MERIT-HF was a double-blind, placebo-controlled study of metoprolol succinate extended-release tablets conducted in 14 countries including the U.S. It randomized 3991 patients (1990 to metoprolol succinate extended-release tablets) with ejection fraction ≤0.40 and NYHA Class II-IV heart failure attributable to ischemia, hypertension, or cardiomyopathy. The protocol excluded patients with contraindications to beta-blocker use, those expected to undergo heart surgery, and those within 28 days of myocardial infarction or unstable angina. The primary endpoints of the trial were (1) all-cause mortality plus all-cause hospitalization (time to first event) and (2) all-cause mortality. Patients were stabilized on optimal concomitant therapy for heart failure, including diuretics, ACE inhibitors, cardiac glycosides, and nitrates. At randomization, 41% of patients were NYHA Class II, 55% NYHA Class III; 65% of patients had heart failure attributed to ischemic heart disease; 44% had a history of hypertension; 25% had diabetes mellitus; 48% had a history of myocardial infarction. Among patients in the trial, 90% were on diuretics, 89% were on ACE inhibitors, 64% were on digitalis, 27% were on a lipid-lowering agent, 37% were on an oral anticoagulant, and the mean ejection fraction was 0.28. The mean duration of follow-up was one year. At the end of the study, the mean daily dose of metoprolol succinate extended-release tablets was 159 mg.

The trial was terminated early for a statistically significant reduction in all-cause mortality (34%, nominal p=0.00009). The risk of all-cause mortality plus all-cause hospitalization was reduced by 19% (p=0.00012). The trial also showed improvements in heart failure-related mortality and heart failure-related hospitalizations, and NYHA functional class.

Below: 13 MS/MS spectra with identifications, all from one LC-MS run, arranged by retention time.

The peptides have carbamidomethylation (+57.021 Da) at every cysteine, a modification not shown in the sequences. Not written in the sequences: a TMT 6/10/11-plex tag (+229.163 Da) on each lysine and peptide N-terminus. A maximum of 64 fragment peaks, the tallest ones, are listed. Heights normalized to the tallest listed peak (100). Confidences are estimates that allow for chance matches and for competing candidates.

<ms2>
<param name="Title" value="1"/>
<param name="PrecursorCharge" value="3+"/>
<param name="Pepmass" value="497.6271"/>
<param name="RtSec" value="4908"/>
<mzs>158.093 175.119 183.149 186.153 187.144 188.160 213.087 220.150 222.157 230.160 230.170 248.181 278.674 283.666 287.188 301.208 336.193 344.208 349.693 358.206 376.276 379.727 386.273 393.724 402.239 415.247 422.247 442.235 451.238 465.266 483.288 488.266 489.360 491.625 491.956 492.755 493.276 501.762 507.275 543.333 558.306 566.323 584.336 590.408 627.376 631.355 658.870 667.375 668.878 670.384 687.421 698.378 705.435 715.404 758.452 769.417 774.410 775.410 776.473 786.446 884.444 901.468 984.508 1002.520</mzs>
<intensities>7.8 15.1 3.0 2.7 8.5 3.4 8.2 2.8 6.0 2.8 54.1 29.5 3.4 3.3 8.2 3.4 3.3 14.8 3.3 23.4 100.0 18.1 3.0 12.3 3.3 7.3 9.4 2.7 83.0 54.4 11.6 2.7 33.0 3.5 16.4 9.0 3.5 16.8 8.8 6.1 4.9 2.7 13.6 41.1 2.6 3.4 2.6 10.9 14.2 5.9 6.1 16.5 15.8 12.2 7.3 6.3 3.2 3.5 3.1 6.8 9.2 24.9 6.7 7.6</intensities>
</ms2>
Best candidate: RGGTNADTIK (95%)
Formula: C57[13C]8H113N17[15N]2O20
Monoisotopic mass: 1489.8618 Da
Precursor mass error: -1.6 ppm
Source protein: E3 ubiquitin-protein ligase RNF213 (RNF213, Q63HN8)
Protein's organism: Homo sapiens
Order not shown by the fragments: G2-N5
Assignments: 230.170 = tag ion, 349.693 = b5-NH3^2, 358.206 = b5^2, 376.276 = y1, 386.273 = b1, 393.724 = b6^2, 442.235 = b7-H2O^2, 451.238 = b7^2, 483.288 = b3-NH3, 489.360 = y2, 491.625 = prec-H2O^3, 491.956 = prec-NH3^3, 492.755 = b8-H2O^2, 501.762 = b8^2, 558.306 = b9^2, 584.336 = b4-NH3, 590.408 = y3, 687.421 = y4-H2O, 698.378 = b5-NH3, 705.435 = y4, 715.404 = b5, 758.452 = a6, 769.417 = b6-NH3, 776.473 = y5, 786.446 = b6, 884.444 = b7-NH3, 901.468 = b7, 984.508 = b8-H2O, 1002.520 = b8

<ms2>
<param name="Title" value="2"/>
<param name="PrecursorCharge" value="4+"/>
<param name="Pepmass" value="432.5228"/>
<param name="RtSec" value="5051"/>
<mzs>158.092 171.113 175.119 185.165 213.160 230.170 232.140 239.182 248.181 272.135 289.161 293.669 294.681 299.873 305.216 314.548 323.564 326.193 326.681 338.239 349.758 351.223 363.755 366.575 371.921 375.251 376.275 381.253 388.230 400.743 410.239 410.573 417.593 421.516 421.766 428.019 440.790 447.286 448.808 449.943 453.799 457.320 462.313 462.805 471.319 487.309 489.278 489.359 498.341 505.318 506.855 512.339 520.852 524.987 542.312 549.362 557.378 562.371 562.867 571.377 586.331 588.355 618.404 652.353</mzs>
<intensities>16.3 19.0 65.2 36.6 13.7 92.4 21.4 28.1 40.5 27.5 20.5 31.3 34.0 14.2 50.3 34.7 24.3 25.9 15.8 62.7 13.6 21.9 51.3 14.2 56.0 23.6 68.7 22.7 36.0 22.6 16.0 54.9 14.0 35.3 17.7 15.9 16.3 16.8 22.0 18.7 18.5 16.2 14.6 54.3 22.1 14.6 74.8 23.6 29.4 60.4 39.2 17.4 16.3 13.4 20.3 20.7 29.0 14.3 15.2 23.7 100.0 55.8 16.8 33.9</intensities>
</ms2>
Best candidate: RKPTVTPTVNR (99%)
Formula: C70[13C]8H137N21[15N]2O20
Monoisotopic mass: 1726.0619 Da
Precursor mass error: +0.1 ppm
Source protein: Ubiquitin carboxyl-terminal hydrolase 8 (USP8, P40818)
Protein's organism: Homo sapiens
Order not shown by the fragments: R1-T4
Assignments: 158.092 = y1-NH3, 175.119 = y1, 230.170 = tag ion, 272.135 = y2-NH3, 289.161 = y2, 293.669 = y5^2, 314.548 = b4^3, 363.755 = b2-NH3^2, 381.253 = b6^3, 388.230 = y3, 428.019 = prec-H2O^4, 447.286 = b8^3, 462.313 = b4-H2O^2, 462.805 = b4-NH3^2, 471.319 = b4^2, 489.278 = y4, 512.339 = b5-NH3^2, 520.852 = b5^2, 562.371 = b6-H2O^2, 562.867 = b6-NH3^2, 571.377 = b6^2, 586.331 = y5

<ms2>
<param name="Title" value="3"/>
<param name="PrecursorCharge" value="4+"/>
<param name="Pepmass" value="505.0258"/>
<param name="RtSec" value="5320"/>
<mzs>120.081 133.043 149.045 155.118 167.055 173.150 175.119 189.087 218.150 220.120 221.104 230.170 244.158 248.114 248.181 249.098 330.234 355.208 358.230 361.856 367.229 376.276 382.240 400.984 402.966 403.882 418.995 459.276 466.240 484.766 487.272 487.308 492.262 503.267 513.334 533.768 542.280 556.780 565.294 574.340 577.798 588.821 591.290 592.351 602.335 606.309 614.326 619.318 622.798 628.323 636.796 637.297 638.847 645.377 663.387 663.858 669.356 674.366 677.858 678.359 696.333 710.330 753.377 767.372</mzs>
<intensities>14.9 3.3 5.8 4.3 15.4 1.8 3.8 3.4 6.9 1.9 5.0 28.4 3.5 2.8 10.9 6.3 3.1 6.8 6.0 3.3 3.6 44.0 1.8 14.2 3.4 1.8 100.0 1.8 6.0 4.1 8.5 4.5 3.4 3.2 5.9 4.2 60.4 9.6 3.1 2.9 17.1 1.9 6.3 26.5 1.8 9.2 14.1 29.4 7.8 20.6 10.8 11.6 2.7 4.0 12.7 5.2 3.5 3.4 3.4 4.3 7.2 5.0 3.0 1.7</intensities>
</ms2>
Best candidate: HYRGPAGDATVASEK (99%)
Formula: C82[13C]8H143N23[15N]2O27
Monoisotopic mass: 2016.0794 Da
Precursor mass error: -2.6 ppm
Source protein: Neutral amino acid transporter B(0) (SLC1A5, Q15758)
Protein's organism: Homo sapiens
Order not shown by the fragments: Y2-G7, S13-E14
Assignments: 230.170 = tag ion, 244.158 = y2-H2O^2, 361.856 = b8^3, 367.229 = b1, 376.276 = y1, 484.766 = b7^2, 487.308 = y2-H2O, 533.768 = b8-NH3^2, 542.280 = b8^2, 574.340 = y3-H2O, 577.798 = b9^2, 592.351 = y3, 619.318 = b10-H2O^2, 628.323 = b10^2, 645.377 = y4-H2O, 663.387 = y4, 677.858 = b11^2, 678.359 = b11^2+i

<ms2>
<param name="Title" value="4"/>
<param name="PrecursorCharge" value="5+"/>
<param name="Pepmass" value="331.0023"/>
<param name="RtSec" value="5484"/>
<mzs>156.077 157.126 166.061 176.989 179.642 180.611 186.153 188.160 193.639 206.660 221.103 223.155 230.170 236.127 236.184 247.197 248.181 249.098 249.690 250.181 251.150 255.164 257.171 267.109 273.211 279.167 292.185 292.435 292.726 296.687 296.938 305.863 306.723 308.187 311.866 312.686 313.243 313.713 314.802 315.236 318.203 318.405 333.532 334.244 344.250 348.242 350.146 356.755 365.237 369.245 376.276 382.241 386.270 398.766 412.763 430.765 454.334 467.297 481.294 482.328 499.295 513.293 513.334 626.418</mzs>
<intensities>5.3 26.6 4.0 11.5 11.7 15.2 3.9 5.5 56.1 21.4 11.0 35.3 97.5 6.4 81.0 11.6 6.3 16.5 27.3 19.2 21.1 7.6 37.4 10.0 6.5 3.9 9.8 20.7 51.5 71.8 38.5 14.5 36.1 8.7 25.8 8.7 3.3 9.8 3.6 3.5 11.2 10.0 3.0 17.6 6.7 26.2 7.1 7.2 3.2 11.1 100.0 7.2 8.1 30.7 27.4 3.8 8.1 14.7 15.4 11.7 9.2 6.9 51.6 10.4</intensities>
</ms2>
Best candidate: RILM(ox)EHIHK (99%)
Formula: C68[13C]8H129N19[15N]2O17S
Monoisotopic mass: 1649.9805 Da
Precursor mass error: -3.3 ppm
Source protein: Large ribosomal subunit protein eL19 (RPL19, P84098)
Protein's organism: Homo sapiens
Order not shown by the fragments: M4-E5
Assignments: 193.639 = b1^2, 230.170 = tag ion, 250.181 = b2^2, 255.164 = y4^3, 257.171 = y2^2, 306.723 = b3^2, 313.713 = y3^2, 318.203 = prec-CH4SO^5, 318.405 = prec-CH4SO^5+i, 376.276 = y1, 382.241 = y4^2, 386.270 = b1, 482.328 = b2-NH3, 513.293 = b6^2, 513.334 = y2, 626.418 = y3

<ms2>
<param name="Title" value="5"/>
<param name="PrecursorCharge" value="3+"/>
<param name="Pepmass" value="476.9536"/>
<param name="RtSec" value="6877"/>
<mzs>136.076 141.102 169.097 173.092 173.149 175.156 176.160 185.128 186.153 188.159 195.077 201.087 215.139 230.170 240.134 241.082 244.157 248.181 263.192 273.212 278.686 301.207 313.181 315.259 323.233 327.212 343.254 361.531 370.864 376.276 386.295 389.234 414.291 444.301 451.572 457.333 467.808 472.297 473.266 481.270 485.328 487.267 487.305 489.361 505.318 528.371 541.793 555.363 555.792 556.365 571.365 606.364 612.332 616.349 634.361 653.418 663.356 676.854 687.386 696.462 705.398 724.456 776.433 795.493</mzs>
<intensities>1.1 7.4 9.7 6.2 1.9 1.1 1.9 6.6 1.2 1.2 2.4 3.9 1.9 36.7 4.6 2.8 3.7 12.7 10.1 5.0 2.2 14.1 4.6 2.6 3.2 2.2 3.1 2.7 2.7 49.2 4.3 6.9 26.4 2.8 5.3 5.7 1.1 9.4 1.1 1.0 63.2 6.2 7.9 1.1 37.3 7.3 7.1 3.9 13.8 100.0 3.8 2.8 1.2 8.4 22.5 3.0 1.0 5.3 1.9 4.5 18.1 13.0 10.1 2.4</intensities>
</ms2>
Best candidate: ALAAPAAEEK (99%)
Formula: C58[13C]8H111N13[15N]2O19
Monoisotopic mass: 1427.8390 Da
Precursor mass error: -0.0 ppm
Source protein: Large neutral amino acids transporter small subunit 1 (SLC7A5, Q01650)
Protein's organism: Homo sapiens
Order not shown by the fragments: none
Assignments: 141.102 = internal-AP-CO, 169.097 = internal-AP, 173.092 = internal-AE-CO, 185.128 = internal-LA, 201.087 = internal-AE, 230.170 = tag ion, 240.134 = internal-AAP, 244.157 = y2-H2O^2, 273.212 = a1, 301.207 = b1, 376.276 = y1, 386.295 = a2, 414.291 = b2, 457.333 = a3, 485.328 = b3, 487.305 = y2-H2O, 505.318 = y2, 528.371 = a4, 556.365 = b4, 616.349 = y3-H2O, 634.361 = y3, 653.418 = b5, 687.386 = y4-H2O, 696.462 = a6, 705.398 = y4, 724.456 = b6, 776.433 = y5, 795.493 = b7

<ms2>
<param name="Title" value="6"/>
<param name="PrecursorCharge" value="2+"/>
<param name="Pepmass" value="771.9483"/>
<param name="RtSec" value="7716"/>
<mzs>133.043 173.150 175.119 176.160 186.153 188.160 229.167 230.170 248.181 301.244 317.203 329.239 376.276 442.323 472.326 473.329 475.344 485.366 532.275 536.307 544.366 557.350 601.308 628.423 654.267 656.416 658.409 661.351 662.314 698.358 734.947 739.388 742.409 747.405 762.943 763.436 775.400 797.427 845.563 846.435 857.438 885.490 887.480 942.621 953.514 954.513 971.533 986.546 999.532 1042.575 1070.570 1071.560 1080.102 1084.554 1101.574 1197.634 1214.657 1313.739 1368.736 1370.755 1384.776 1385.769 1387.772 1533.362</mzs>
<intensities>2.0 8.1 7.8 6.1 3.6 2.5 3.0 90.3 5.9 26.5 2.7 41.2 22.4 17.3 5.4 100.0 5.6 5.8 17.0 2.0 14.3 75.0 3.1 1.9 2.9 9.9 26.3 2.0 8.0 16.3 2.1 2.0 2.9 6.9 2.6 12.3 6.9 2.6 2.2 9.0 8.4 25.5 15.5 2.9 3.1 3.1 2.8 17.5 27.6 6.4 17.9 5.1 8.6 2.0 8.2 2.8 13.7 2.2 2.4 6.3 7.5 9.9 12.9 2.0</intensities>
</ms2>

The table below shows the principal results for the overall study population. The figure below illustrates principal results for a wide variety of subgroup comparisons, including U.S. vs. non-U.S. populations (the latter of which was not pre-specified). The combined endpoints of all-cause mortality plus all-cause hospitalization and of mortality plus heart failure hospitalization showed consistent effects in the overall study population and the subgroups, including women and the U.S. population. However, in the U.S. subgroup (n=1071) and women (n=898), overall mortality and cardiovascular mortality appeared less affected. Analyses of female and U.S. patients were carried out because they each represented about 25% of the overall population. Nonetheless, subgroup analyses can be difficult to interpret and it is not known whether these represent true differences or chance effects.

Clinical Endpoints in the MERIT-HF Study

† Time to first event

‡ Comparison of treatment groups examines the number of hospitalizations (Wilcoxon test); relative risk and risk reduction are not applicable.

Clinical Endpoint Number of Patients RelativeRisk(95% CI) Risk ReductionwithMetoprolol Succinate Extended-release tablets NominalP-value
Placebon=2001 Metoprolol Succinate Extended-release tabletsn=1990
All-cause mortality plus all-cause hospitalization† 767 641 0.81(0.73-0.90) 19% 0.00012
All-cause mortality 217 145 0.66(0.53-0.81) 34% 0.00009
All-cause mortality plus heart failure hospitalization† 439 311 0.69(0.60-0.80) 31% 0.0000008
Cardiovascular mortality 203 128 0.62(0.50-0.78) 38% 0.000022
Sudden death 132 79 0.59(0.45-0.78) 41% 0.0002
Death due to worsening heart failure 58 30 0.51(0.33-0.79) 49% 0.0023
Hospitalizations due to worsening heart failure‡ 451 317 N/A N/A 0.0000076
Cardiovascular hospitalization‡ 773 649 N/A N/A 0.00028

Results for Subgroups in MERIT-HF

Figure
(click image for full-size original)